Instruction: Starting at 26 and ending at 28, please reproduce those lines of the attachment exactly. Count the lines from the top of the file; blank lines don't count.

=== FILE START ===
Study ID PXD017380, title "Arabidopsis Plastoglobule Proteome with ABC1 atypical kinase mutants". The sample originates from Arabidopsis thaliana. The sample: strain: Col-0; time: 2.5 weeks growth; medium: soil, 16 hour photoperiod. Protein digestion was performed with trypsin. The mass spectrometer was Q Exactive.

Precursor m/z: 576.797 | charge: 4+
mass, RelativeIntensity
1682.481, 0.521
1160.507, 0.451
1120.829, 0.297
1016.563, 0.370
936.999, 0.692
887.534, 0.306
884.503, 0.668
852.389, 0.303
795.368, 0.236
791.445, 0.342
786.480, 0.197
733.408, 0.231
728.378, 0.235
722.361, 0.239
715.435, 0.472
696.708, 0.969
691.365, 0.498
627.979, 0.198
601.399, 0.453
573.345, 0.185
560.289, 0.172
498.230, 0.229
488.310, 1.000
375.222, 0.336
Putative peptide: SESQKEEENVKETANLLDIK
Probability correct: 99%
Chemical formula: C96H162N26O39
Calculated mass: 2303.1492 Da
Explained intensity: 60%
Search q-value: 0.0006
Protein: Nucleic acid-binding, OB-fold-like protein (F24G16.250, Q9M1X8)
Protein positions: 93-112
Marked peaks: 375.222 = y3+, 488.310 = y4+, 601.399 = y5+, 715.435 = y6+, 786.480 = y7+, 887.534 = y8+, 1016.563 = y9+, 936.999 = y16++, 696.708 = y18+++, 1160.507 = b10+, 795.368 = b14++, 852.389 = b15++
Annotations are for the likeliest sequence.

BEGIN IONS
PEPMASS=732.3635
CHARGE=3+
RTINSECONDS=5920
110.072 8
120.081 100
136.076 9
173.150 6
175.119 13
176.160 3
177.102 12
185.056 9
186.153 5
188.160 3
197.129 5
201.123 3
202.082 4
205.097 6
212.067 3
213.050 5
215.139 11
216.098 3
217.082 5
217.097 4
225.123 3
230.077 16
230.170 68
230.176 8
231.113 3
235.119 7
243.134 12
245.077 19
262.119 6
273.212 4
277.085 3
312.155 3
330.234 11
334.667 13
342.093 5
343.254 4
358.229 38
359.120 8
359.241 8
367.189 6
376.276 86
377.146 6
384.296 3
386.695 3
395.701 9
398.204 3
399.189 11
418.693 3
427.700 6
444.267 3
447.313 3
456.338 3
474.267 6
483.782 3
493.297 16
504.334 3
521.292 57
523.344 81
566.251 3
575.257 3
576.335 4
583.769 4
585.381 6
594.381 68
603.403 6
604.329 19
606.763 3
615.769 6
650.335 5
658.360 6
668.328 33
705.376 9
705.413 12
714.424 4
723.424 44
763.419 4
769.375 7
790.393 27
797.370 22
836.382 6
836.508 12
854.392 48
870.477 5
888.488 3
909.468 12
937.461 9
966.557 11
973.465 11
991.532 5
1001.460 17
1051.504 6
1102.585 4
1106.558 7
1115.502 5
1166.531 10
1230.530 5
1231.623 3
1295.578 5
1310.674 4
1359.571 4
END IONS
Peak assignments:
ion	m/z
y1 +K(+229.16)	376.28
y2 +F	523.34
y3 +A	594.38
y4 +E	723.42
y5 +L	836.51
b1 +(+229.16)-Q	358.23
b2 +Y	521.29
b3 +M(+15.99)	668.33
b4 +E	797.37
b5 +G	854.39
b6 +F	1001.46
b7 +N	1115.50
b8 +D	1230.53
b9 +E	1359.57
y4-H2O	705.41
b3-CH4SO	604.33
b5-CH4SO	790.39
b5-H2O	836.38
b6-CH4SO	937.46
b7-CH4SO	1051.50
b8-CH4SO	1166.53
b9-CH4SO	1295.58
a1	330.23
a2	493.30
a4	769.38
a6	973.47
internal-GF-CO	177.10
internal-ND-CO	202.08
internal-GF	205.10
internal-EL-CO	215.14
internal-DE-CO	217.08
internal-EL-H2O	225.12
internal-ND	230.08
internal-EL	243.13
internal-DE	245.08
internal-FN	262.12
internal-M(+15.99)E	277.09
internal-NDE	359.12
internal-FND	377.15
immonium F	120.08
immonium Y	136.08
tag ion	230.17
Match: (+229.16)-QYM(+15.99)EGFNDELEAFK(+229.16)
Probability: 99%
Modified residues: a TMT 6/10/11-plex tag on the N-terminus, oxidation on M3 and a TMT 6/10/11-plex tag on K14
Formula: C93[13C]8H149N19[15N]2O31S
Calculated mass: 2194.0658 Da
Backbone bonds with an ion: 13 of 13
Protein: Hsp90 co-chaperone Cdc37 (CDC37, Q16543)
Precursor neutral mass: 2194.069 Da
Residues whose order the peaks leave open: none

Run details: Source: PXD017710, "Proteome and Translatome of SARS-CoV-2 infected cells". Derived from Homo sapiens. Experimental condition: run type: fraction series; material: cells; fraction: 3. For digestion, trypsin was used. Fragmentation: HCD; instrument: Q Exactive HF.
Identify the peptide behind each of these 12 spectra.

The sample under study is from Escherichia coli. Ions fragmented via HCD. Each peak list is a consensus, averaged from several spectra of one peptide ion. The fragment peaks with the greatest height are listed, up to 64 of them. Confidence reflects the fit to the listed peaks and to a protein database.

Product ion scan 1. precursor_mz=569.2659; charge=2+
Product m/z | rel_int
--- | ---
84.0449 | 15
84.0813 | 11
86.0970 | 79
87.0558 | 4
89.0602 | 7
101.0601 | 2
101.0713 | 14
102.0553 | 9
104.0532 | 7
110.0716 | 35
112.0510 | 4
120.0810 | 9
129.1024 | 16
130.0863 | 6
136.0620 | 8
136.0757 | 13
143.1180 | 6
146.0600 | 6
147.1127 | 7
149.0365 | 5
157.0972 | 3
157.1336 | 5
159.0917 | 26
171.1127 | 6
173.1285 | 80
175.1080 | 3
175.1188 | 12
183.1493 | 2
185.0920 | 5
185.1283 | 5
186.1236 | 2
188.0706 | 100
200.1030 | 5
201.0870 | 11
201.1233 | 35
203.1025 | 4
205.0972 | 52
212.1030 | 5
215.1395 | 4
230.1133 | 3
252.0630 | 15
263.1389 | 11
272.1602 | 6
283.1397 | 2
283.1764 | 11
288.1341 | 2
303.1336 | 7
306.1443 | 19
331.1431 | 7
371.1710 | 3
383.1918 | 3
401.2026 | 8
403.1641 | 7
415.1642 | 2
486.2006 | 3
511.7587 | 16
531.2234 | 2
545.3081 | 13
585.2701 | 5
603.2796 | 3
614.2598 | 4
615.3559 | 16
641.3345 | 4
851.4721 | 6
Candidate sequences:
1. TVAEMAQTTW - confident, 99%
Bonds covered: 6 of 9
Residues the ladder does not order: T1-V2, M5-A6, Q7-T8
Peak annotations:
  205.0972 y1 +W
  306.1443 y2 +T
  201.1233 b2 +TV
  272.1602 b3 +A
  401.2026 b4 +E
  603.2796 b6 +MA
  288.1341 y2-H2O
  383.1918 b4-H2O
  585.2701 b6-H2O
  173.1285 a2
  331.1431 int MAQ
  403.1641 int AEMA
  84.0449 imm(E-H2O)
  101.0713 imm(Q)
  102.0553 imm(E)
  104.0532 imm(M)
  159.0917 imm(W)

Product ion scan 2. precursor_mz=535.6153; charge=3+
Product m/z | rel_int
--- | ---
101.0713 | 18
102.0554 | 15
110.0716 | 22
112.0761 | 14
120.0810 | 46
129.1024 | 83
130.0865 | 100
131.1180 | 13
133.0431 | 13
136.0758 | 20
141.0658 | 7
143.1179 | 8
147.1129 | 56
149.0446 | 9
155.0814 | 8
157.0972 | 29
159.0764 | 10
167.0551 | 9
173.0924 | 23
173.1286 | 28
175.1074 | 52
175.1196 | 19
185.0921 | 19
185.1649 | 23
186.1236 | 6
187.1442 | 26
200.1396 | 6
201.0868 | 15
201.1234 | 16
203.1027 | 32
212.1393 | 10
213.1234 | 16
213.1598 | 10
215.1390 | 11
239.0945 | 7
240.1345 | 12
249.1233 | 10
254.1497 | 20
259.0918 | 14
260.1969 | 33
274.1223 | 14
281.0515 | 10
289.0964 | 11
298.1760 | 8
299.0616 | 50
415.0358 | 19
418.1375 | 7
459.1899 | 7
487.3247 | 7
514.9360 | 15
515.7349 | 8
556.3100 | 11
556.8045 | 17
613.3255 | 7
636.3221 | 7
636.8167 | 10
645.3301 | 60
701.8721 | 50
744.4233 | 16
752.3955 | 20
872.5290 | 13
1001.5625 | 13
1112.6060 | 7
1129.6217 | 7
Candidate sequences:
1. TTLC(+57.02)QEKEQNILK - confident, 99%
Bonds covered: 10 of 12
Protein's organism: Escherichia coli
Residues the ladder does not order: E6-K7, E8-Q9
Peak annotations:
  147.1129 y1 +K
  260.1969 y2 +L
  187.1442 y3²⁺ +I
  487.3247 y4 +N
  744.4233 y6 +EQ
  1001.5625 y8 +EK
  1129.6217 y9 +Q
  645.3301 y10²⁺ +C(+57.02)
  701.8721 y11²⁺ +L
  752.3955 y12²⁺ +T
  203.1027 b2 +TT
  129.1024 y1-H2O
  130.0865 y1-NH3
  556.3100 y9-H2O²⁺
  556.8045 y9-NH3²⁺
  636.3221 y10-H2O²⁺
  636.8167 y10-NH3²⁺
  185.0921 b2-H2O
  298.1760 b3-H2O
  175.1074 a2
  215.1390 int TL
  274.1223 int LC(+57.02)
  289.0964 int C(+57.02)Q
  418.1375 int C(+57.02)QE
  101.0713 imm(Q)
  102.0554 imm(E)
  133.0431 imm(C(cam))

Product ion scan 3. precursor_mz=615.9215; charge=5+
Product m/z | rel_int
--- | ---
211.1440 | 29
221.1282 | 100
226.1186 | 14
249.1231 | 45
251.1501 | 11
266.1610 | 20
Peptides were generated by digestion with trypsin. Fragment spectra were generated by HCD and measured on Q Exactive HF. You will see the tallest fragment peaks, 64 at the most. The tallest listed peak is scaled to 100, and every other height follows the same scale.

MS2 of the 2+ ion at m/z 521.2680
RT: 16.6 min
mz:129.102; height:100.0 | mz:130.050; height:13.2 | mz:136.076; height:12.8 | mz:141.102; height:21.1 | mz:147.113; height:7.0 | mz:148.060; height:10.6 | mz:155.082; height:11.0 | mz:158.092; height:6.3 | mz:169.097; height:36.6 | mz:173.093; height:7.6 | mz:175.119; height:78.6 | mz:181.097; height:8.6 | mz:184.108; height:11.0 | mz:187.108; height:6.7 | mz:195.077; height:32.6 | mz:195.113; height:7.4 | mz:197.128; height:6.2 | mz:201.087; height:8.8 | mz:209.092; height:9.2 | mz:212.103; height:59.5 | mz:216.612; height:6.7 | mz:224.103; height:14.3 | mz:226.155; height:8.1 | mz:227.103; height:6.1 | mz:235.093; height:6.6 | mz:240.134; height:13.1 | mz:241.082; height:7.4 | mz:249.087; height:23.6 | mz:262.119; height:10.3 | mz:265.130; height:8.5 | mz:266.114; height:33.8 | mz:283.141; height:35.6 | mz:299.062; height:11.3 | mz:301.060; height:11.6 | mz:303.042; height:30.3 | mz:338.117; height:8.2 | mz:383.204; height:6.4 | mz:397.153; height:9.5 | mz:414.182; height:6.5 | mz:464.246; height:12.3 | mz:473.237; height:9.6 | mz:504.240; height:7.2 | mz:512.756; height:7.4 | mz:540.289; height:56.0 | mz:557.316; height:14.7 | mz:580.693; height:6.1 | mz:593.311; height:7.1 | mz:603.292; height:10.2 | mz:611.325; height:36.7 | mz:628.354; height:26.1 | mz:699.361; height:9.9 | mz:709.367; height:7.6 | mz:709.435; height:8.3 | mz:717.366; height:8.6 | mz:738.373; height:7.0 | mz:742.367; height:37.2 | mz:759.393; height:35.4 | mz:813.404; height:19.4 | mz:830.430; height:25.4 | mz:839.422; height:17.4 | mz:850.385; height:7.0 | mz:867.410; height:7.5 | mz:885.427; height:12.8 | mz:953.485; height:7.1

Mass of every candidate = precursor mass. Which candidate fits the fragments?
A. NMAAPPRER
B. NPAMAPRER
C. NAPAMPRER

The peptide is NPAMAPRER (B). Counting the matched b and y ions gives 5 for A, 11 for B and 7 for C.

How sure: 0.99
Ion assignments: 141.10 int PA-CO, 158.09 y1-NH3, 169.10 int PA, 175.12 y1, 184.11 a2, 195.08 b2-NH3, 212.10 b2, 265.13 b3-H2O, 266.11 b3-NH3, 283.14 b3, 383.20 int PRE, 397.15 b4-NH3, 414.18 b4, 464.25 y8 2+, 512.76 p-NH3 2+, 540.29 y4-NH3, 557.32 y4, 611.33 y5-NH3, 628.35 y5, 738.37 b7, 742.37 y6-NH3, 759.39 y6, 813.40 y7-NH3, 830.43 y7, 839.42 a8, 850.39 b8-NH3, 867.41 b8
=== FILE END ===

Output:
488.310, 1.000
375.222, 0.336
Putative peptide: SESQKEEENVKETANLLDIK